Famous Barns

Archives: May 2014


So glad everyone enjoyed the Field Trip last Friday.  As promised, here are a few of San Antonio’s Urban Barns for your self-guided tours.

1)  The Barns of Fort Sam Houston’s Caisson Section  — Established as an Army post in 1845 and moved to its current 3,000 acre site in 1876, Fort Sam witnessed the end of the Indian Wars, the Spanish-American War, the birth of military aviation, World War I and II, the Korean War and the Vietnam War.  Still vital as the Army Burn Center, the San Antonio Military Medical Center, (SAMMC) and the Caisson Section (only two in the nation and the other serves Arlington National Cemetery). www.samhouston.army.mil/ASA/Caisson.html

2)  Mission San Jose Granary and Gristmill — There are so many types of agricultural structures … stables, barns, silos, mills and granaries … and without a doubt one of our most treasured (and oldest) is the gristmill and stone granary of Mission San Jose. http://www.nps.gov/saan/planyourvisit/sanjose.htm

3)  The Donkey Barn at the San Antonio Zoo  — In 1916 the local Rotary donated a dozen burros to Brackenridge Park and each donkey carried a child on a special tour of the park and zoo.  This barn was the donkeys’ home and stored hay.  It’s at 950 Hildebrand and will get a $ 500,000 restoration and become the New Education Center for the San Antonio Zoo.  http://www.mysanantonio.com/news/local_news/article/Donkey-barn-to-get-500K-makeover-4163019.php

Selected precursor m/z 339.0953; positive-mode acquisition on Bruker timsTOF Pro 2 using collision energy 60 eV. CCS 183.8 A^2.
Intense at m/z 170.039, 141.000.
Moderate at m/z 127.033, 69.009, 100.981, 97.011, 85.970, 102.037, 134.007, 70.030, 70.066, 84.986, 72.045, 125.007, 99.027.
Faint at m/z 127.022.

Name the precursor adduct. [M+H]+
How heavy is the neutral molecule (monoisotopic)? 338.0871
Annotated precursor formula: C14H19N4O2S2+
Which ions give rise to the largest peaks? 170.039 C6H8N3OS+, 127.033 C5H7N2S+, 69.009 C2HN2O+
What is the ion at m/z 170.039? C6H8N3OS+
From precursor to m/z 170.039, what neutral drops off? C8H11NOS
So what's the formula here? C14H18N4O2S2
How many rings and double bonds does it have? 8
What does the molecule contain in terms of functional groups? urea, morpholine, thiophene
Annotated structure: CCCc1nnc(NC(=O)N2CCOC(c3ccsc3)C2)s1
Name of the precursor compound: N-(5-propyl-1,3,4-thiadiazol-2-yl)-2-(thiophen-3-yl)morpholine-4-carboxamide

4)  The Pearl Stable  — Restored by Silver Ventures after its acquisition of the Pearl Brewery.  In 2011 the Pearl Stable hosted over 250 private events, everything from receptions, weddings and galas to a luncheon honoring Caroline Kennedy.  Built in 1894, the entry stonework has been replaced and the ceiling again showcases the original dark wood rafters, beams and decking from Ed Steves and Sons Lumber in San Antonio – the name still visible on some of the beams. http://d2pt85s5g7o5ef.cloudfront.net/_assets/History_of_the_Stable_and_Pearl_1.pdf  

5)  The Sullivan Carriage House at San Antonio’s Botanical Gardens — Designed by Texas Architect Alfred Giles, the carriage house was built in 1896 and moved in 1987 to its current site at the San Antonio Botanical Gardens in 1987.  It ‘s an example of Richardsonian Romanesque architecture.  There are several architectural wonders at the Garden:   http://www.sabot.org/?nd=architecture

6)  The Stuemke Barn at the headquarters of the San Antonio Conservation Society — In 1982 the Society acquired the endangered Stuemke Barn from Frost Bank, which owned the barn and the land it was built on at 215 North Flores Street.  Curtis Hunt Jr., a master stonemason, insured the barn was reconstructed accurately.  Today it’s the Society’s additional meeting room and work space.  https://www.saconservation.org/OurHistory/PropertiesPurchased/SocietyProperties/tabid/153/ArticleID/28/ArtMID/526/August-C-Stuemke-Barn-.aspx

Email me about others you’ve explored — thanks for sharing!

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Sonja, Famous Barns